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Seeking a Place for Adopted Brother’s Care 

Written by Nora Wallace on in Patient Stories

George Sartori found what he needed for his brother at the Comprehensive Care Center.

George Sartori found what he needed for his brother at the Comprehensive Care Center.

The bond between George Sartori and Raymond Mantovani is greater than any genetic linkage. Though not related by blood, they call themselves “brothers.”

Their love for and devotion to one another is clear upon meeting them. For more than 40 years, George has cared for Raymond, autistic and unable to live alone.

In more recent months, George, now 76, found himself needing more and more help to care for Raymond, 86. Raymond started having more health problems and needed hospitalization several times in recent years. 

“I made a decision to find a place where he’s happy, and I’m happy, and that’s in the vicinity so I can visit every day,” George explains.

Ultimately, George found the CCC after Raymond ended up in the hospital and needed surgery and a rehab stint to recover. Lompoc Health’s Dr. Christopher Taglia recommended the Comprehensive Care Center.

“He’s happy; he loves it,” George says of Raymond’s living at the CCC. “It’s all fantastic. I don’t have any complaints.”

Since Raymond’s been at the CCC, George visits him every morning and every afternoon. During the height of the pandemic, they resorted to distance visits through a window, using telephones. Before COVID-19 and now, they often have lunch together or a small glass of wine in the afternoon. They speak Italian to one another, laugh at jokes and reminisce about past trips they’ve taken. Sometimes they take field trips to Surf Beach or George’s home. On Raymond’s birthday, the two of them celebrated with cake and champagne.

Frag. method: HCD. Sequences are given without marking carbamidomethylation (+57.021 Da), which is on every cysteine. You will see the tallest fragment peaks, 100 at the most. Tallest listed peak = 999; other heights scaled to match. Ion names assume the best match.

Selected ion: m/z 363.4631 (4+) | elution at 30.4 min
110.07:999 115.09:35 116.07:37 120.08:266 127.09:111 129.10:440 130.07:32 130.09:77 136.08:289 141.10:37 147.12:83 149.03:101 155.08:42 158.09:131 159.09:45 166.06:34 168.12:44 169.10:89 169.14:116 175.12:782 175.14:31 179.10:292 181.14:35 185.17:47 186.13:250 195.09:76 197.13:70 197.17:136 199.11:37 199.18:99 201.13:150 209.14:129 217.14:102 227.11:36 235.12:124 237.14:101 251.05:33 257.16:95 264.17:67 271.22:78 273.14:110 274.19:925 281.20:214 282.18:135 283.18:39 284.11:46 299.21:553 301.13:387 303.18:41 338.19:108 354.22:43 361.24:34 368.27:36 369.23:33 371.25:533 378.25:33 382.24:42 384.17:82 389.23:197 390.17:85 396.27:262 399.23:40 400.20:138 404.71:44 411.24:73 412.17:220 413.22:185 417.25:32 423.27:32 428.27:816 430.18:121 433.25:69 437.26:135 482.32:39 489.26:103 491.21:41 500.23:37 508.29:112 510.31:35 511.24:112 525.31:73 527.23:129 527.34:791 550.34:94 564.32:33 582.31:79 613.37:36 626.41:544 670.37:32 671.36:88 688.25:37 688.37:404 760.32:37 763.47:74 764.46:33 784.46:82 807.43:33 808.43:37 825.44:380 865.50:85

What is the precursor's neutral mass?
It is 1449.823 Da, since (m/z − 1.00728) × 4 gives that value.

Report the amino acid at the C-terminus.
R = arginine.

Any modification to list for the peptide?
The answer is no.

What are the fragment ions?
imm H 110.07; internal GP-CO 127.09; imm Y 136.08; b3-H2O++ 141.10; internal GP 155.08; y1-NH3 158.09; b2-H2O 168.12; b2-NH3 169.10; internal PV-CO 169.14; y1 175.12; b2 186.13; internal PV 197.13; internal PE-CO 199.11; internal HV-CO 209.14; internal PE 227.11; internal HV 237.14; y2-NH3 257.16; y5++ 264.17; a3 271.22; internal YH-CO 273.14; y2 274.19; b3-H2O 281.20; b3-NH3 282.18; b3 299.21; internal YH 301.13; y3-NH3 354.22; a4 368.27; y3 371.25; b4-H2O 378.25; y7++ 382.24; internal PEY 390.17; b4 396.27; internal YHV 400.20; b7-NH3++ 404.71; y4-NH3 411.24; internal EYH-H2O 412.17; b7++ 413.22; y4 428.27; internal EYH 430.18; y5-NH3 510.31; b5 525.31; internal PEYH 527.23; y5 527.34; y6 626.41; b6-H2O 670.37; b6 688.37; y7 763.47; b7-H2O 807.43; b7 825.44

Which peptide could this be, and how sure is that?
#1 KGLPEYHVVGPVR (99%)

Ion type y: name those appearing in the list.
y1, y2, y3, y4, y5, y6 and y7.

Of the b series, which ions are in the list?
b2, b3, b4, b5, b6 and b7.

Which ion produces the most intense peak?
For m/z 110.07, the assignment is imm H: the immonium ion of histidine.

“He’s part of me; I’ve been doing this for 50 years,” said George, who was aided as a young man by Raymond’s mother and thus came to know Raymond.

George says Raymond appreciates the diversity of activities offered daily at the CCC. He participates in video brain engagement sessions each week with UCSB students, answering trivia and math questions. He enjoyed bingo and was delighted when the Activities team added a blackjack game. He was even elected Vice President of the Resident Council.

“He feels critical,” George said. “He tells me to call him Vice President.” 

Raymond has recovered significantly from his illnesses, and his adoptive brother believes he looks better than ever, thanks in large part to the various therapies he’s undergone with staff at the CCC.

George feels much calmer knowing Raymond has a permanent place to live. As he himself aged, he had grown concerned that something would happen and Raymond would be left without care.

“I was worried tremendously,” George says. “Having him here is a big load off my mind. If something happens to me, I know he’s not neglected. That’s very important.”

At the CCC, Raymond “likes everybody. All the nurses like him. I didn’t want him to be in a place he’d resent or be unhappy. This worked out fantastic.”

There are other benefits to Raymond living at the CCC, he says. George said he is very well informed about Raymond’s care, and not just because he visits daily.

“If there’s any problem, they tell me. He’s also close to the hospital.” 

He said he’s so grateful that he learned about the Comprehensive Care Center.

“I chose this place and I made the right choice,” George adds. “They are all very, very caring.”

The Comprehensive Care Center offers short-term rehabilitation assistance and long-term skilled nursing care, with personalized care plans and a caring and dedicated staff. The CCC admissions team can provide information related to individual needs. Call 805-736-3466 to speak to an admissions coordinator or arrange a tour of the Comprehensive Care Center.